CmSc 250 Intro to Algorithms | ||||||||||||||||||||||
Running Time Calculations
An algorithm to solve a particular task employs some set of
basic operations. Typical basic operations for some problems are the following:
The work done by an algorithm, i.e. its complexity, is determined by the number of the basic operations necessary to solve the problem. Note: The complexity of a program that implements an algorithm is roughly
the same,
Some algorithms are not dependent on the size of the input - the number of the operations they perform is fixed. Other algorithms depend on the size of the input, and these are the algorithms that might cause problems. Before implementing such an algorithm, we have to be sure that the algorithm will finish the job in reasonable time. What is size of input? We need to choose some reasonable measure of size. Here are some examples:
The core of the algorithm analysis : to find out how the number of the
basic operations Rule 1: for loops The running time of a for loop is at most the running time of
the statements inside the loop for( i = 0; i < n; i++)
The statements in the loop heading have fixed number of operations, hence they have constant running time O(1) when executed only once. The statement in the loop body has fixed number of operations, hence it has a constant running time when executed only once. for( i = 0; i < n; i++) // i = 0; executed only once: O(1) // i < n; n + 1 times O(n) // i++ n times O(n) // total time of the loop heading: // O(1) + O(n) + O(n) = O(n) sum = sum + i; // executed n times, O(n) The loop heading plus the loop body will give: O(n) + O(n) = O(n). Hence we can say: Rule 2: Nested loops The total running time is the running time of the inside statements times the product of the sizes of all the loops sum = 0;for( i = 0; i < n; i++) sum++; Applying Rule 1 for the nested loop (the 'j' loop) we get O(n) for the body of the outer loop. The outer loop runs n times, therefore the total time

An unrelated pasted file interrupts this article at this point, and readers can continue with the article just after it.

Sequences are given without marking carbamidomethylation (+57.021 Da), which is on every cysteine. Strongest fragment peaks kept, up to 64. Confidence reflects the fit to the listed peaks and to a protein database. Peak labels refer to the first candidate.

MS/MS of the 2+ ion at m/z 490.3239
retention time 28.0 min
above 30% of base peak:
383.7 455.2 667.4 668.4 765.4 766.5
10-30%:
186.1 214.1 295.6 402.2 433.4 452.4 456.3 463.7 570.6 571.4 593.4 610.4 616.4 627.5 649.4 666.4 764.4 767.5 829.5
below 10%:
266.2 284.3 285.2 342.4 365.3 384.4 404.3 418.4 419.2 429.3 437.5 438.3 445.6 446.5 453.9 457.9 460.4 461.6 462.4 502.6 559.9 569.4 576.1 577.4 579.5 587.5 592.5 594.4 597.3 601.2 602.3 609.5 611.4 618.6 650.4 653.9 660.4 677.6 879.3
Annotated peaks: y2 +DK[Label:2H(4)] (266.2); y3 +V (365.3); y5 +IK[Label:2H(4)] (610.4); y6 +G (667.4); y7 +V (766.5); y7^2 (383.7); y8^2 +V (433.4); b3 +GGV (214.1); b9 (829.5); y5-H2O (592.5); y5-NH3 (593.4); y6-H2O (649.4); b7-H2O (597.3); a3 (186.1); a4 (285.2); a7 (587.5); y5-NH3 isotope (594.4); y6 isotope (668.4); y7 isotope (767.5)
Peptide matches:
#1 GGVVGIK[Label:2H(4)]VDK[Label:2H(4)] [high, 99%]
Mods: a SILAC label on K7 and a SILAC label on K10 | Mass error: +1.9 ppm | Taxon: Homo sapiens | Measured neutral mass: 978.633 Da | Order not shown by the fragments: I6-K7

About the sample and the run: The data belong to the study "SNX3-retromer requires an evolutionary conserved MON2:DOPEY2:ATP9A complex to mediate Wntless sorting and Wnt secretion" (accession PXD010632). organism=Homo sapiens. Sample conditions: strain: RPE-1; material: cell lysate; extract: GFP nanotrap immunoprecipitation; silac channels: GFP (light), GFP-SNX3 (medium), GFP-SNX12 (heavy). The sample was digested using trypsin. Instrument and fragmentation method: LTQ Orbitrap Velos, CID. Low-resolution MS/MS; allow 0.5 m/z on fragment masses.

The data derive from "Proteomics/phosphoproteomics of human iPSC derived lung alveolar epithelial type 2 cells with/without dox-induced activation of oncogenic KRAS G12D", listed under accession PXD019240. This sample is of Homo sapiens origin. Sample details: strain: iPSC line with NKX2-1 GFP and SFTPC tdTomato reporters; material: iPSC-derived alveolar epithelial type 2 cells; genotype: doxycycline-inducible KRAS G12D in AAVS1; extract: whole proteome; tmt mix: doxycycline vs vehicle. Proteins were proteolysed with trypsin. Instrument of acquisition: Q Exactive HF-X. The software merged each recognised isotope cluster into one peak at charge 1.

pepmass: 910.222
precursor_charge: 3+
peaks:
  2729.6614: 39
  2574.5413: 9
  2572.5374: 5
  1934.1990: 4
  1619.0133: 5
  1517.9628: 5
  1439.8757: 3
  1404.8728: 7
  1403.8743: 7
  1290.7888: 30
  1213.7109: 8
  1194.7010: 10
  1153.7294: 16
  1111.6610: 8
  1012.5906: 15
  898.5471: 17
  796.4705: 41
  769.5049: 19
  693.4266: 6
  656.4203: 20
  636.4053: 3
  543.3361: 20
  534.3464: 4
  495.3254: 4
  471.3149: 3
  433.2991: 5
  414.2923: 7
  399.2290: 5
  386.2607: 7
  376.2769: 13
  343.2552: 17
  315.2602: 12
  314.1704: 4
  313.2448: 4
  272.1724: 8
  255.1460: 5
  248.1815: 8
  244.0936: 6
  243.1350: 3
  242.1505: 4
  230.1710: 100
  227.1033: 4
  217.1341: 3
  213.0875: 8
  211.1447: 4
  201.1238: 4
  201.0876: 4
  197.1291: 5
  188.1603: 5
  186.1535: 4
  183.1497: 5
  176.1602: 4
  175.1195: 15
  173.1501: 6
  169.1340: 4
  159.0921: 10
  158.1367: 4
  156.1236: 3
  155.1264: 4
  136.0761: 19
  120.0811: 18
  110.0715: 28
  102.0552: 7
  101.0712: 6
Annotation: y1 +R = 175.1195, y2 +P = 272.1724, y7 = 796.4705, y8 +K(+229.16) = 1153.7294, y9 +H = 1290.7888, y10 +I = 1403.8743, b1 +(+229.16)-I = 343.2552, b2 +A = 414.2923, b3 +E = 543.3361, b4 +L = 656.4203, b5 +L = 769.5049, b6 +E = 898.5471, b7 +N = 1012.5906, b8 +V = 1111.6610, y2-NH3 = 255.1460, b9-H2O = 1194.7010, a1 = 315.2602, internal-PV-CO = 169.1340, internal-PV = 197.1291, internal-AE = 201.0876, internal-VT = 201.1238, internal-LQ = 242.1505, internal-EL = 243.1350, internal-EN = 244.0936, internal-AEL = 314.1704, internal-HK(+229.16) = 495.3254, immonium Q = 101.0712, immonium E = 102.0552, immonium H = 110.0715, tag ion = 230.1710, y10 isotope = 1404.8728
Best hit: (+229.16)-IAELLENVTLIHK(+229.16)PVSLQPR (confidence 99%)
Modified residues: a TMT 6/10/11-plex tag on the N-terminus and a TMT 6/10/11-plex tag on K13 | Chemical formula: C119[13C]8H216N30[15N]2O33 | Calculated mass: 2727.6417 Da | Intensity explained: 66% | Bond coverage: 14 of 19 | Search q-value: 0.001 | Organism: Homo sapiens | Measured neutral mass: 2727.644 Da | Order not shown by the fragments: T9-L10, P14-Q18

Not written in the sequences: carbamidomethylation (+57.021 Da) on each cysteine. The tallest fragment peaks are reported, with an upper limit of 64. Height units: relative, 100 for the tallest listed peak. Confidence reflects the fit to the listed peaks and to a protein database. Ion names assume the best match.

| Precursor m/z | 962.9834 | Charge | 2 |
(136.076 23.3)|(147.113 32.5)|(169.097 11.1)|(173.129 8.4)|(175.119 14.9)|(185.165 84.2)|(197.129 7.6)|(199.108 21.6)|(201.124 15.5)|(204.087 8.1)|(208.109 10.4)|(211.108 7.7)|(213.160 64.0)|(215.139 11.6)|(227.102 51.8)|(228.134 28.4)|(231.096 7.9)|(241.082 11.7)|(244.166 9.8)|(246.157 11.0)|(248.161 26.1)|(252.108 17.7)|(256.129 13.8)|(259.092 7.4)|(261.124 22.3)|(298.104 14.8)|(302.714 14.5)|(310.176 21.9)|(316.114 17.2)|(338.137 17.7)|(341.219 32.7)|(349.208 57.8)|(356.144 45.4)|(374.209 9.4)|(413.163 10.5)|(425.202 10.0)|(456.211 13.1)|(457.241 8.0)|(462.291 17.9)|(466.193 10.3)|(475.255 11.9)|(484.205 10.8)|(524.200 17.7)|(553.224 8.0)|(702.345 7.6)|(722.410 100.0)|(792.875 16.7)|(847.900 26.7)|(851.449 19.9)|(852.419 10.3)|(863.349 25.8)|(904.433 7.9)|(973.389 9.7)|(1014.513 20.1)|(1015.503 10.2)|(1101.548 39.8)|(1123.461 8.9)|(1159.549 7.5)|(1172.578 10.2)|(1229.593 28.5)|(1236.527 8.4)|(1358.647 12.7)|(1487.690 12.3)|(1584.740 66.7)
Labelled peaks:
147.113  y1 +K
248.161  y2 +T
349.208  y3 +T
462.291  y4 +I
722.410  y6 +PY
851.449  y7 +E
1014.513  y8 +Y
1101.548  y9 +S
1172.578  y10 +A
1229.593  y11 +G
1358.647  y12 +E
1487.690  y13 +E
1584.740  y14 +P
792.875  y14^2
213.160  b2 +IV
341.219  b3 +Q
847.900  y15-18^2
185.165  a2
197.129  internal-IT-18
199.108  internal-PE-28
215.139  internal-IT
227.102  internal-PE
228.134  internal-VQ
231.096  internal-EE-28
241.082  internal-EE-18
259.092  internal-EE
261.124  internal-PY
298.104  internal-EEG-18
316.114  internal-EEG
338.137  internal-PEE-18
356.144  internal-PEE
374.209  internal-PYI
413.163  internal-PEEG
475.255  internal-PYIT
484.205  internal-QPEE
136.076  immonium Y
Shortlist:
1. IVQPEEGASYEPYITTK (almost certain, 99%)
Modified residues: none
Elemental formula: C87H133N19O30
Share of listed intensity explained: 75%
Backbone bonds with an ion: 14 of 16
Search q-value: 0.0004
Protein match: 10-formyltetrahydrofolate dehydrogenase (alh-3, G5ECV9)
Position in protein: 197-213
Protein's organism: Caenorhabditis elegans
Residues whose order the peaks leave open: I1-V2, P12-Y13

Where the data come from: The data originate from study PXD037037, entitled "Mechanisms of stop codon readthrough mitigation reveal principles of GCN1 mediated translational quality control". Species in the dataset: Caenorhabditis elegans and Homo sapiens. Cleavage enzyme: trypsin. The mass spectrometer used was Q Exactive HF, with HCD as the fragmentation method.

for the nested loops will be What happens if the inner loop does not start from 0? sum = 0;for( i = 0; i < n; i++) sum++; Here, the number of the times the inner loop is executed depends on the value of i: i = 0, inner loop runs n times i = 1, inner loop runs (n-1) times i = 2, inner loop runs (n-2) times ... i = n - 2, inner loop runs 2 times i = n - 1, inner loop runs 1 (once) Adding the right column, we get: ( 1 + 2 + … + n) = n*(n+1)/2 = O(n^{2}) General rule for loops: Running time is the product of the size of the loops times the running time of the body. Example: for( i = 0; i < n; i++) sum++; We have one operation inside the loops, and the product of the sizes
is 2n^{2}. Rule 3: Consecutive program fragments The total running time is the maximum of the running time of the individual fragments sum = 0;
sum = 0; sum++; The first loop runs in O(n) time, the second - O(n^{2}) time, the maximum is O(n^{2}) Rule 4: If statement if Condition The running time is the maximum of the running times of S1 and S2.
for (i = 0; i < n; i++) if (a[i] == x) return 1; // 1 means succeed return -1; // -1 means failure, the element is // not found The basic operation in this problem is comparison, so we are interested in how the number of comparisons depends on n. Here we have a loop that runs at most n times: If the element is at the end, we need n comparisons. If the element is somewhere in between, we need less than n comparisons. In the worst case (element not there, or located at the end), we have n comparisons to make. Hence the number of operations is O(n). To find what is the average case, we have to consider
the possible cases: element is at the second position: 2 comparisons etc. We compute the sum of the comparisons for the possible cases and then divide by the number of the cases, assuming that all cases are equally likely to happen: 1 + 2 + … + n = n(n+1)/2 Thus in the average case the number of comparisons would be (n+1)/2 = O(n). Generally, the algorithm for finding an element in an unsorted array needs O(n) operations. for (i = 0; i < n; i++) for (j = 0; j < m; j++) if (a[i][j] == x) return 1 ; // 1 means succeed return -1; // -1 means failure - the element // is not found. Here the inner loop runs at most m times and it is located
in another loop that runs at most n times,
so in total there would be at most nm operations.
Strictly speaking, nm is less than n^{2} when m < n.
However, for very large values of n and m the difference is
negligible, amax = a[0]; for (i = 1; i < n; i++) if (a[i] > amax) amax = a[i]; Here the number of operations is always n-1. The amount of work depends on the size of the input, but does not depend on the particular values. The running time is O(n), we disregard "-1" because the difference for large n is negligible.The complexity here is O(n), we disregard "-1" because the difference for large n is negligible.
Exam-like questions and problems with solutions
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